Samia Zennadi, who runs the publishing house APIC Editions, told me about the role played by Venezuela’s Hugo Chavez in this struggle. When Chavez heard that Algeria, a crucial country in the Organisation of Petroleum Exporting Countries (OPEC), was going to privatise its oil, he made an unscheduled visit to meet Bouteflika. Chavez made the case that selling the oil would weaken Algeria and open it up to colonial intervention. Bouteflika, who had not taken the protests as seriously as he should have, listened intently to Chavez. The oil and natural gas reserves are located in the south of the country. Chavez warned that foreign interference would push for the partition of the country, just as in Sudan, with the oil wealth in the hands of a weak pro-Western government and poverty to be managed in the other half. Bouteflika reversed his decision.

There is no Chavez to counsel Bouteflika now. Khelil, who was sacked in the middle of a corruption scandal in 2013, is back at the helm of the Oil Ministry. He will once more push to liberalise the oil industry. None of these “reformers” will take seriously the Mouvement Anti-Gaz de Schiste (Movement against Fracking of Natural Gas). Samia Zennadi believes that the political contest within the ruling bloc is not settled. Many people still believe that Algeria should not sell off its oil and gas reserves. Whether they will prevail is to be seen.

Small Voices of History

In a basement in Algiers is the office of the Democratic and Social Movement (MDS), the former Communist Party of Algeria. The party’s leader, Hamid Ferhi, and a young activist of the party, Fahem Dahi, tell me about their aspirations for Algeria. In January 2011, during the high point of the Arab Spring, the MDS joined other parties to form the National Coordination for Change and Democracy. Yacine Teguia of the MDS told journalists at that time: “We are sick of seeing young people having no prospect but to kill themselves. Today, we have workers who are threatening to commit collective suicide. We can either get together and express ourselves democratically and develop collective solutions, or we can leave people facing a wall, facing death.” The pressure by the organisation moved Bouteflika to end the state of emergency that had been ongoing for two decades. But Bouteflika did not allow any demonstrations to take place.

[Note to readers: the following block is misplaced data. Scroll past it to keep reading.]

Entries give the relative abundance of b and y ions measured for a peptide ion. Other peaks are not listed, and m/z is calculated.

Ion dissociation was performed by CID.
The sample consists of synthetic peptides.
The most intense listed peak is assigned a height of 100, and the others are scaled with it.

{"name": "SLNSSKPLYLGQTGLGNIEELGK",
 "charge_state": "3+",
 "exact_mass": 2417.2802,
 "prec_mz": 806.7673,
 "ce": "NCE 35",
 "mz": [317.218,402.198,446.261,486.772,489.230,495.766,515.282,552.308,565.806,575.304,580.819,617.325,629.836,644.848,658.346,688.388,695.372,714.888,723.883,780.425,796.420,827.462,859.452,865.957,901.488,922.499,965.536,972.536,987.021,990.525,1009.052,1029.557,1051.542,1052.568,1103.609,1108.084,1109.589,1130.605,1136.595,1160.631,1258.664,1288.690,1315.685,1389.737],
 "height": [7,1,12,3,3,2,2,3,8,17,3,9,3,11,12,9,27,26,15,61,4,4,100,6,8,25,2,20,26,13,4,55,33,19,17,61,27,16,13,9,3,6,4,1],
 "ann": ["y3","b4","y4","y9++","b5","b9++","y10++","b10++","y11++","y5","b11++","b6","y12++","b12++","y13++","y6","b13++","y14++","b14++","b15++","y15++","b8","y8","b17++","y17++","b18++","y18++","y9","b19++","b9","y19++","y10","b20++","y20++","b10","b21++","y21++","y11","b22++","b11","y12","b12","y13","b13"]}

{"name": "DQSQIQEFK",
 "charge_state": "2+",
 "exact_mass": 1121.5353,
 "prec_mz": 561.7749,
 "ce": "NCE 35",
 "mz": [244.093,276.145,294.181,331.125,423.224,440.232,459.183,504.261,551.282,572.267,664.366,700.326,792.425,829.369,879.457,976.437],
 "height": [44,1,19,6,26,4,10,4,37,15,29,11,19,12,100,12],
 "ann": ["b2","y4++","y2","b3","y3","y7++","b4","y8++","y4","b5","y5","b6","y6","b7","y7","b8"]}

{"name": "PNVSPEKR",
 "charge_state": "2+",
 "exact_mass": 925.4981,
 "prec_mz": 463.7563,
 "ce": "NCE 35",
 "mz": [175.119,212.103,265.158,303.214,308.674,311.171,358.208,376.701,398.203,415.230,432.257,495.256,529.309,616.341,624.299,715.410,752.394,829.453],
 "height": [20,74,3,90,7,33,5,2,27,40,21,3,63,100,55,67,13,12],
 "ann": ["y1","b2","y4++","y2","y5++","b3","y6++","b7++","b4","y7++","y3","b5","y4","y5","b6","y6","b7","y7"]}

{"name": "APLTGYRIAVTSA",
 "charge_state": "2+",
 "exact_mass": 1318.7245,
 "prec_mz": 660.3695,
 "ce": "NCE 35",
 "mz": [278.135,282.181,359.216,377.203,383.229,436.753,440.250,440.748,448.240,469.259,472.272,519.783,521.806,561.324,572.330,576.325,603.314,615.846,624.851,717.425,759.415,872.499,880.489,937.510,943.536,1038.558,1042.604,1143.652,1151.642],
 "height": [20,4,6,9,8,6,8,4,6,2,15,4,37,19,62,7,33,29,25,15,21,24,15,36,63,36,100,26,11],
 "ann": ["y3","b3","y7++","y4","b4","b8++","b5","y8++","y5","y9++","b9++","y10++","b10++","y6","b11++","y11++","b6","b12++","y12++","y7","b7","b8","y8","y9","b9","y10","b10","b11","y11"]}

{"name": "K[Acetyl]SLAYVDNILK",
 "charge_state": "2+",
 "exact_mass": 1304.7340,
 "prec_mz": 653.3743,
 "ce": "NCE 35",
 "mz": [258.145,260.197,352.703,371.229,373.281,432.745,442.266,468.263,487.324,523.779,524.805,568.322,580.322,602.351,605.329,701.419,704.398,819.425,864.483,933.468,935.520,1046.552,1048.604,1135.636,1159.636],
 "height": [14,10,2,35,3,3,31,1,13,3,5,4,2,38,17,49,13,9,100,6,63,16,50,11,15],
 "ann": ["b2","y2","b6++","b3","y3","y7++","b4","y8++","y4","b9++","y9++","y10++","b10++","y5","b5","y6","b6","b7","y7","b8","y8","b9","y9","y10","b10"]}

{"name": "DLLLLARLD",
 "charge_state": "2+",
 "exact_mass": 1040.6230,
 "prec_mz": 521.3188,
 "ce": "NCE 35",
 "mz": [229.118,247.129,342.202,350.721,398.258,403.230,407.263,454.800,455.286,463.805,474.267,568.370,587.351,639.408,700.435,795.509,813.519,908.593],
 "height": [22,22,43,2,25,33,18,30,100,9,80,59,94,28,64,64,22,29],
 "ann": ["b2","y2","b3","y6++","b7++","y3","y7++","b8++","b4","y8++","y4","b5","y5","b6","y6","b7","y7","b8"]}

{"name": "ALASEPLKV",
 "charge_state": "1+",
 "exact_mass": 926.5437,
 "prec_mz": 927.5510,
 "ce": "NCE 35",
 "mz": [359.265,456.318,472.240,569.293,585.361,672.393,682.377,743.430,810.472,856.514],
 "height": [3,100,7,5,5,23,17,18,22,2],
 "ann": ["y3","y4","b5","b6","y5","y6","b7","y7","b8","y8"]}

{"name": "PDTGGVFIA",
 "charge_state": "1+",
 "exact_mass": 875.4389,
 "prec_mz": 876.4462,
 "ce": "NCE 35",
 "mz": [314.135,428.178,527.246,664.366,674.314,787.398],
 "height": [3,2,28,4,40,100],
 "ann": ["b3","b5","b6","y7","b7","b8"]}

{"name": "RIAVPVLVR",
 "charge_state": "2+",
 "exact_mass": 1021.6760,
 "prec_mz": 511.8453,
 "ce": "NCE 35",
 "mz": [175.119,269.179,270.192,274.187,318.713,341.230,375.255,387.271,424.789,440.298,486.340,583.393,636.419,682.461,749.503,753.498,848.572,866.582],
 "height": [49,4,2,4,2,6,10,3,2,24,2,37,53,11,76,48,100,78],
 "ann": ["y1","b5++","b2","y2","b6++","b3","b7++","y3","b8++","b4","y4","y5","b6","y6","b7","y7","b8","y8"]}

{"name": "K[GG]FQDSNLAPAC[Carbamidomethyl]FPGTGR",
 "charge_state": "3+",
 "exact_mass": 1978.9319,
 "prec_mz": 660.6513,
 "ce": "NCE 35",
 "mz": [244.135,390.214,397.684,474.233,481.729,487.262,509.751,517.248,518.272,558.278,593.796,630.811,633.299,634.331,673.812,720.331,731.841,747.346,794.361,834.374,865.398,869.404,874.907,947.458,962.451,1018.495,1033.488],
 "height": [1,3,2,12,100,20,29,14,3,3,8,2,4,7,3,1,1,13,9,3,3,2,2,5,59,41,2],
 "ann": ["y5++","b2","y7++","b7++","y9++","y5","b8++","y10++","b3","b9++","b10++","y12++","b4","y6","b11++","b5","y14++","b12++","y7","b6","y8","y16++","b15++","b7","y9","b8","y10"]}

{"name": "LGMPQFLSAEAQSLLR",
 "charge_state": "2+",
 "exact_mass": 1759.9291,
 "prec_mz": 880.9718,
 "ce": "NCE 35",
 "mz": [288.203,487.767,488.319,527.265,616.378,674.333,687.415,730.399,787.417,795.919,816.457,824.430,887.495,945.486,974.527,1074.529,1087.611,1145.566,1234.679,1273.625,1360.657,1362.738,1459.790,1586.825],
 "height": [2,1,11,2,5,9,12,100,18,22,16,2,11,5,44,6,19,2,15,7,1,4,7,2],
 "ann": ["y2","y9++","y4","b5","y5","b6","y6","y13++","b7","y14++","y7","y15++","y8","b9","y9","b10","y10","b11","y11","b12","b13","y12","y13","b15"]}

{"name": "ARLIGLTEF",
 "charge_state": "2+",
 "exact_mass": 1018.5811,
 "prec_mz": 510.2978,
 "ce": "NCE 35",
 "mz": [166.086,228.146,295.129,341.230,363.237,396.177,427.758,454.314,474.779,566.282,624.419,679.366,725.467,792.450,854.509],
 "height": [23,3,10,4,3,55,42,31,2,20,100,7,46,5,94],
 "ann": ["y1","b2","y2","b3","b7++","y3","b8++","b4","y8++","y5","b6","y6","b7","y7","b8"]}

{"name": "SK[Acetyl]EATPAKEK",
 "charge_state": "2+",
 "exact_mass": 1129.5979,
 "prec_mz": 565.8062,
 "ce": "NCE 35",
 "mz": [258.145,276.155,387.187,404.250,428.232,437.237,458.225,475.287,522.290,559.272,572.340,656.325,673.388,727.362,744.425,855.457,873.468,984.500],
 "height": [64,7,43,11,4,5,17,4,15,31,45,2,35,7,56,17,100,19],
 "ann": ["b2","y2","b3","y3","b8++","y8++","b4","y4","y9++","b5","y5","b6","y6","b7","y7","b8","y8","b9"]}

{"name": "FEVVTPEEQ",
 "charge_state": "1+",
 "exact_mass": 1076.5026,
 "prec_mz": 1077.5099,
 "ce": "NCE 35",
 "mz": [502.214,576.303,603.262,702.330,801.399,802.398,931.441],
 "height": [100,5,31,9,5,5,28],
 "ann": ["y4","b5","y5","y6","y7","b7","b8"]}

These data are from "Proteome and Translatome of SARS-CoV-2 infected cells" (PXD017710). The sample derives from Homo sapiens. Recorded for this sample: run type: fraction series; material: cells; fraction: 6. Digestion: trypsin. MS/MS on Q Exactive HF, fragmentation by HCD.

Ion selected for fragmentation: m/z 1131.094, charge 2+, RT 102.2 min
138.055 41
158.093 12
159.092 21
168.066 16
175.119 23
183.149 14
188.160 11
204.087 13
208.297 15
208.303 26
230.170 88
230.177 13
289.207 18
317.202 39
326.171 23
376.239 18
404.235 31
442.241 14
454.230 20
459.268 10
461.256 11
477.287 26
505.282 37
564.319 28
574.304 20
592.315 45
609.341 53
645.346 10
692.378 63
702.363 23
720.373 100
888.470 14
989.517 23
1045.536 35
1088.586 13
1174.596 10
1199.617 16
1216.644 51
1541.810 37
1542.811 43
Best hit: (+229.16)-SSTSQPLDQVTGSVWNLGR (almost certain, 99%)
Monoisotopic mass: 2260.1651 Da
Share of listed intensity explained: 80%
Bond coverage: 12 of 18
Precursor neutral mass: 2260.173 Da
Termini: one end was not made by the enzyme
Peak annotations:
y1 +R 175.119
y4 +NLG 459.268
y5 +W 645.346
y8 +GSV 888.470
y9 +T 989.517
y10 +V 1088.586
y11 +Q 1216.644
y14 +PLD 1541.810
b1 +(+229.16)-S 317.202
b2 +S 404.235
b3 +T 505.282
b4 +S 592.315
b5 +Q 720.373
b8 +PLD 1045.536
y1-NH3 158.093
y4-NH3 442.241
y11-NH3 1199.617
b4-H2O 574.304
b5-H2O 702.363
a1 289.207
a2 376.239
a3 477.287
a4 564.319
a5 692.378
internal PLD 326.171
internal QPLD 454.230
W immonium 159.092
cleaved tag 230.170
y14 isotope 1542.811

The MDS, nonetheless, has been involved, says Ferhi, in a number of initiatives on a consistent basis. The shadow of the “black decade” hangs over our conversation. Fahem shows me around the MDS office, which is being converted into a people’s art gallery with a coffee shop and a performance space. One room has bundles of clothes and a washing machine. Fahem tells me that this is for homeless people. The party has to do something for the social crisis. Fahem has a warm smile. These small gestures pave the road for something grander. He has great hope for Algeria.

This essay originally appeared in Frontline (India).

Vijay Prashad

Vijay Prashad is an Indian historian, editor, and journalist. He is a writing fellow and chief correspondent at Globetrotter. He is an editor of LeftWord Books and the director of Tricontinental: Institute for Social Research. He has written more than 20 books, including The Darker Nations and The Poorer Nations. His latest books are Struggle Makes Us Human: Learning from Movements for Socialism and (with Noam Chomsky) The Withdrawal: Iraq, Libya, Afghanistan, and the Fragility of U.S. Power.